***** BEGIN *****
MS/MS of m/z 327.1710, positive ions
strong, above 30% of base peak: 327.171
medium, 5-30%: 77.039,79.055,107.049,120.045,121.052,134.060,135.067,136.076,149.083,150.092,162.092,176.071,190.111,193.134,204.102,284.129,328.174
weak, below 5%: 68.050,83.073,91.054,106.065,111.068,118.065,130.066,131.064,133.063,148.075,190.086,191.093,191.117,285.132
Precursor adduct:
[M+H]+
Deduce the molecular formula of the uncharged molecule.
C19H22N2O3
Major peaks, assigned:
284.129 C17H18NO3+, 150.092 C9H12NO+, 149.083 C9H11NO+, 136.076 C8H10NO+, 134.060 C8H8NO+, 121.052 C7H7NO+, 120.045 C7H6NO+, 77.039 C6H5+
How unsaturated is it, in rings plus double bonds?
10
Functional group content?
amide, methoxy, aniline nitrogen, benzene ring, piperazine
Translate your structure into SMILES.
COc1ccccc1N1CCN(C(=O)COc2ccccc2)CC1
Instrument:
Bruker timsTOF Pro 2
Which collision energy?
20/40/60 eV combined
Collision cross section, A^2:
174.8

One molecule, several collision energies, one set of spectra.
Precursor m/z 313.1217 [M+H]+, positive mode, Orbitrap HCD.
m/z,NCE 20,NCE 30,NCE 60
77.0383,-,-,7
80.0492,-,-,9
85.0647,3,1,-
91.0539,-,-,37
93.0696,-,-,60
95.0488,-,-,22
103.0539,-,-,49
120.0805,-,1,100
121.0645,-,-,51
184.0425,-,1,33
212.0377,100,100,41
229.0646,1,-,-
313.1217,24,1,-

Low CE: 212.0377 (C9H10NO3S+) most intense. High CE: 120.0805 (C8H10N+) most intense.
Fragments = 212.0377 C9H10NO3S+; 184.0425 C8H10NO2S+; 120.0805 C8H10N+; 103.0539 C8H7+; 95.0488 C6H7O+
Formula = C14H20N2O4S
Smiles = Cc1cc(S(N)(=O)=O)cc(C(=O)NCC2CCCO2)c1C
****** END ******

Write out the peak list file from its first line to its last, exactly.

MS/MS of m/z 327.1710, positive ions
strong, above 30% of base peak: 327.171
medium, 5-30%: 77.039,79.055,107.049,120.045,121.052,134.060,135.067,136.076,149.083,150.092,162.092,176.071,190.111,193.134,204.102,284.129,328.174
weak, below 5%: 68.050,83.073,91.054,106.065,111.068,118.065,130.066,131.064,133.063,148.075,190.086,191.093,191.117,285.132
Precursor adduct:
[M+H]+
Deduce the molecular formula of the uncharged molecule.
C19H22N2O3
Major peaks, assigned:
284.129 C17H18NO3+, 150.092 C9H12NO+, 149.083 C9H11NO+, 136.076 C8H10NO+, 134.060 C8H8NO+, 121.052 C7H7NO+, 120.045 C7H6NO+, 77.039 C6H5+
How unsaturated is it, in rings plus double bonds?
10
Functional group content?
amide, methoxy, aniline nitrogen, benzene ring, piperazine
Translate your structure into SMILES.
COc1ccccc1N1CCN(C(=O)COc2ccccc2)CC1
Instrument:
Bruker timsTOF Pro 2
Which collision energy?
20/40/60 eV combined
Collision cross section, A^2:
174.8

One molecule, several collision energies, one set of spectra.
Precursor m/z 313.1217 [M+H]+, positive mode, Orbitrap HCD.
m/z,NCE 20,NCE 30,NCE 60
77.0383,-,-,7
80.0492,-,-,9
85.0647,3,1,-
91.0539,-,-,37
93.0696,-,-,60
95.0488,-,-,22
103.0539,-,-,49
120.0805,-,1,100
121.0645,-,-,51
184.0425,-,1,33
212.0377,100,100,41
229.0646,1,-,-
313.1217,24,1,-

Low CE: 212.0377 (C9H10NO3S+) most intense. High CE: 120.0805 (C8H10N+) most intense.
Fragments = 212.0377 C9H10NO3S+; 184.0425 C8H10NO2S+; 120.0805 C8H10N+; 103.0539 C8H7+; 95.0488 C6H7O+
Formula = C14H20N2O4S
Smiles = Cc1cc(S(N)(=O)=O)cc(C(=O)NCC2CCCO2)c1C